Under the playoff format of a few years ago, neither the San Francisco Giants nor the Anaheim Angels would be preparing to open the 98th World Series this Saturday.
But after an unpredictable postseason in which baseball’s three winningest teams were eliminated in the first round and two more division winners were toppled in the second, the final series will be a battle of Wild Things.
For the first time, two teams that could not win their own divisions will compete for baseball’s world championship. That could not have happened before 1995, the first year baseball let wild-card teams into the playoff hunt.
“I love the wild card. It’s great,” said Jarrod Washburn, the Angels left-hander, grinning ear-to-ear after being named Saturday’s Game 1 starter. “Hey, the Giants are a great team, I know we’re a great team, and once you get into the playoffs, it’s fair game. The Giants got hot and we got hot, so we’ll be playing to see who wins it all.”
For years, baseball resisted the television-driven temptation to add more teams and tiers to its playoffs. Unlike football, basketball and hockey, it remained the only major sport requiring a first-place finish for playoff eligibility.
That wall came down in 1994, when commissioner Bud Selig convinced owners to adopt a new postseason format of six division winners and two wild-card clubs. Each league split from two divisions to three that year, but the playoffs were wiped out by a players strike.
Another strike was narrowly averted this year at the end of August. And no one is more thankful than the players and fans of these two long-suffering California teams.
The Angels will be making the first World Series appearance in the 42-year history of their franchise. They leave behind their 1961 expansion brethren – the Washington Senators who became the Texas Rangers – as the franchise that has gone the longest since inception without winning a pennant.
The Giants are in their first World Series since the earthquake-marred 1989 loss to Oakland. They have not won a World Series since 1954, a 48-year drought exceeded only by the Chicago Cubs (94 years), Chicago White Sox (85), Boston (84) and Cleveland (54).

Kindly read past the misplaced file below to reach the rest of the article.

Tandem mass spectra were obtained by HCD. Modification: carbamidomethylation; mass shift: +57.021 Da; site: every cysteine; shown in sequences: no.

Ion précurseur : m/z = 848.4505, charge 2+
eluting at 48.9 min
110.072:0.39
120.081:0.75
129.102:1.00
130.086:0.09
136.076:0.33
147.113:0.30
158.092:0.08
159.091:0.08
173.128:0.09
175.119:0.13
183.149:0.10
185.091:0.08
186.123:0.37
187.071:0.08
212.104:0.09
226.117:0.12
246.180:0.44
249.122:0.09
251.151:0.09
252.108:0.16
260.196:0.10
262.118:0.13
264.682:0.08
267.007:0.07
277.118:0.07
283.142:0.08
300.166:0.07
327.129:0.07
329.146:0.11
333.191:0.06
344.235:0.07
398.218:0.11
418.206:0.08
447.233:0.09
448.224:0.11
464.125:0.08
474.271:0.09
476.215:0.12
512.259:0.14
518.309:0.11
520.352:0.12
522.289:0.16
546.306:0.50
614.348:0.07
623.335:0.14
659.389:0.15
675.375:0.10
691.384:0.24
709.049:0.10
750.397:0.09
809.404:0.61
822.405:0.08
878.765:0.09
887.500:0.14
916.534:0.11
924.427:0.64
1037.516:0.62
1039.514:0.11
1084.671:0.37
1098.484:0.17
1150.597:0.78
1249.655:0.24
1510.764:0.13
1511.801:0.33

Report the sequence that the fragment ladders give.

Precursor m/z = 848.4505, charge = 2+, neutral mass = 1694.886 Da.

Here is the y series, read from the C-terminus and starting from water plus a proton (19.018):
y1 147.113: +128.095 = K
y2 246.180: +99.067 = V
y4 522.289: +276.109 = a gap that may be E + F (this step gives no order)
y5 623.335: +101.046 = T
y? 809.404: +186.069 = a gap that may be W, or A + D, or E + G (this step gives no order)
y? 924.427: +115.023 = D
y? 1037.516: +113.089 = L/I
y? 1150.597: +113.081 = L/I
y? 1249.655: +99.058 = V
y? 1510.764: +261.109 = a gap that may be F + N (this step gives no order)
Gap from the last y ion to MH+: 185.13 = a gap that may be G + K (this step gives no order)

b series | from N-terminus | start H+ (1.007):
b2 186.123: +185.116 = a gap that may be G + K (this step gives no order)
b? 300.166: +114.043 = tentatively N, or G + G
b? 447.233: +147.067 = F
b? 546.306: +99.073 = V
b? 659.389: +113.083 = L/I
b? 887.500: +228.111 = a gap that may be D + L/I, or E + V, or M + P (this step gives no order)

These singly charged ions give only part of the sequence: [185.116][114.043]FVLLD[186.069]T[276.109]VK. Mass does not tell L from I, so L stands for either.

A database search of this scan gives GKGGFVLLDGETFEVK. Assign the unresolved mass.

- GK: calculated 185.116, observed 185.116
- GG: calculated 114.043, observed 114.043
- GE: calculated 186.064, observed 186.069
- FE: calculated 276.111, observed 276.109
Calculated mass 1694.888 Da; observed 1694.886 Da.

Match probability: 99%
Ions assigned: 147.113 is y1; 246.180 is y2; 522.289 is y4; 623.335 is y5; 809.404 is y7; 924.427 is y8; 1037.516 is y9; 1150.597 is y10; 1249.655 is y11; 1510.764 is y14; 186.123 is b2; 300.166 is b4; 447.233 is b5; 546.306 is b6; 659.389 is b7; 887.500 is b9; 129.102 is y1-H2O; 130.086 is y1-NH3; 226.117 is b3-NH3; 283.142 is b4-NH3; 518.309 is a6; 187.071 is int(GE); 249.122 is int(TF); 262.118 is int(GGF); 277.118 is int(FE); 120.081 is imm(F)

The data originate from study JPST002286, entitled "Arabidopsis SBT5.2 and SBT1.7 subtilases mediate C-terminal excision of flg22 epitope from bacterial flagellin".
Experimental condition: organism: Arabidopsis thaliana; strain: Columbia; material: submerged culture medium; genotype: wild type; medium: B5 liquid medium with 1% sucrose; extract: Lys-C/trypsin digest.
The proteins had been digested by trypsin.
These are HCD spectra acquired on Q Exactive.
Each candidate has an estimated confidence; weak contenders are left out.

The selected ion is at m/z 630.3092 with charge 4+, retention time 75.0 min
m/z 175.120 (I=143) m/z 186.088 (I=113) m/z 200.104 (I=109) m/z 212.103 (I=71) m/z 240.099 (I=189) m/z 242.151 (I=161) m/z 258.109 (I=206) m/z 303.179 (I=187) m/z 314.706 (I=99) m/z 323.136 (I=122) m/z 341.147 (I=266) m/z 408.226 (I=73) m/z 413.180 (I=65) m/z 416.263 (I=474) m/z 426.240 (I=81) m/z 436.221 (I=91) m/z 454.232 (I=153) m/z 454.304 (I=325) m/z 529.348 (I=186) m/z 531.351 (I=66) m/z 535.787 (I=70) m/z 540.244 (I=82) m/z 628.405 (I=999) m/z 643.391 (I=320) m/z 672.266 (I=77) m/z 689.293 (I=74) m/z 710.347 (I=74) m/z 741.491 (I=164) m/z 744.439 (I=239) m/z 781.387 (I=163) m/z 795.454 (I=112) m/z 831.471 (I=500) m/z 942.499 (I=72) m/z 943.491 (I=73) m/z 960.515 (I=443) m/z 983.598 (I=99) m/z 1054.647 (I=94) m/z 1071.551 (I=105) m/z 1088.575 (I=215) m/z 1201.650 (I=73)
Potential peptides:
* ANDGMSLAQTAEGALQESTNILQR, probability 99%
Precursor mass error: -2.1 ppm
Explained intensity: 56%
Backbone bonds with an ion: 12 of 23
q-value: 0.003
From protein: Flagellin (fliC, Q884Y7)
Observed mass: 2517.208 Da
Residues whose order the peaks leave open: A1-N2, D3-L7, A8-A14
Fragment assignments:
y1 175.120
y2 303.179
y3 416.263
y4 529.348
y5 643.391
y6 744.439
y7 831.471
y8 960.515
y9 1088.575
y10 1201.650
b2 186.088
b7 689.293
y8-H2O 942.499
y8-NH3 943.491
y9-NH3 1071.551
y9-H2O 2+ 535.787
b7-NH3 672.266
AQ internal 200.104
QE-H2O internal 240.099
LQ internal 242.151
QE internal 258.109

San Francisco fans are deeply appreciative of the wild card, especially after seeing their 1993 team win 103 games under the old system and miss the playoffs because Atlanta won 104 to take the division title.
“I think the biggest thing is it adds a lot of enthusiasm for the fans, because you’ve got that extra chance to get in,” Angels closer Troy Percival said. “You look at our division, where you’ve got one of the best records in baseball in front of us (Oakland went 103-59 to win the AL West), there’s only so much you can do. The wild card has been great both for us and for San Francisco.”
The Angels finished the season with baseball’s fourth-best record (99-63), but a decade earlier would have missed the playoffs despite that club record for wins. The Giants went 95-66, finishing 2 games behind Arizona with a record that would have placed them third in the AL West.
“It says a lot about each division,” said Anaheim second baseman Adam Kennedy, MVP of the AL Championship Series. “The West, for each league, was pretty tough.”
If not for that wild-card safety net, these teams would have perished in September. Instead, they have joined two previous wild-card clubs that reached the World Series. The Florida Marlins won it all in 1997; the New York Mets fell to the cross-town Yankees in the Subway Series of 2000.
“I think once you get in the playoffs, you can forget how you got there,” Scioscia said. “Whether it’s a wild card or you won your division by one game or by 30 games, it becomes academic. It’s a new season.”